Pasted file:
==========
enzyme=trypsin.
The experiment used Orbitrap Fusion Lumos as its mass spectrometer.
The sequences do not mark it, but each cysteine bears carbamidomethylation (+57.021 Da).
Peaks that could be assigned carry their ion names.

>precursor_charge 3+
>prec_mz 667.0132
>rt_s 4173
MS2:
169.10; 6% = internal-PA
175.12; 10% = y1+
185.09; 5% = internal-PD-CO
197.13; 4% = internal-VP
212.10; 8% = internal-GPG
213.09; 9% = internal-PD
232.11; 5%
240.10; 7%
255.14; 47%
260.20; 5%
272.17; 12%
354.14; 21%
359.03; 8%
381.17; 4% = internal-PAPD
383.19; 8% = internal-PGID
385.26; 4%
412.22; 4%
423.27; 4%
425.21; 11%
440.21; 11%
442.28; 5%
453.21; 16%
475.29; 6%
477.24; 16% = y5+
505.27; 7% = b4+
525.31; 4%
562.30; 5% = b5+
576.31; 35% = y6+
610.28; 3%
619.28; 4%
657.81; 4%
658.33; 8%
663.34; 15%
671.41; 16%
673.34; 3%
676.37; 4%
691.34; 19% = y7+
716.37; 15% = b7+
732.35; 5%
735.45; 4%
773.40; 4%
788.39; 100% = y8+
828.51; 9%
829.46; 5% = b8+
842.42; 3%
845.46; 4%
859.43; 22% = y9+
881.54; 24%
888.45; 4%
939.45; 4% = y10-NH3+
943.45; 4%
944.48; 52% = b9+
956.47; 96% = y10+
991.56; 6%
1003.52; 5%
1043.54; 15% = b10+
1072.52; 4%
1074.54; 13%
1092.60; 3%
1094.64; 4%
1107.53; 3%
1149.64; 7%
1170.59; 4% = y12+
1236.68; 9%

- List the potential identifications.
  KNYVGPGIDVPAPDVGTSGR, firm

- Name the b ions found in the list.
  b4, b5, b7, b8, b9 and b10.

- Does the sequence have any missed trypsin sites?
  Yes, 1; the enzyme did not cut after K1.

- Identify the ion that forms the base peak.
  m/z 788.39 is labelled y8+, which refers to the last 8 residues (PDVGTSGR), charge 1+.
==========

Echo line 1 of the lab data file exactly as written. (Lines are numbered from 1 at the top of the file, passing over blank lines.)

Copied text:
enzyme=trypsin.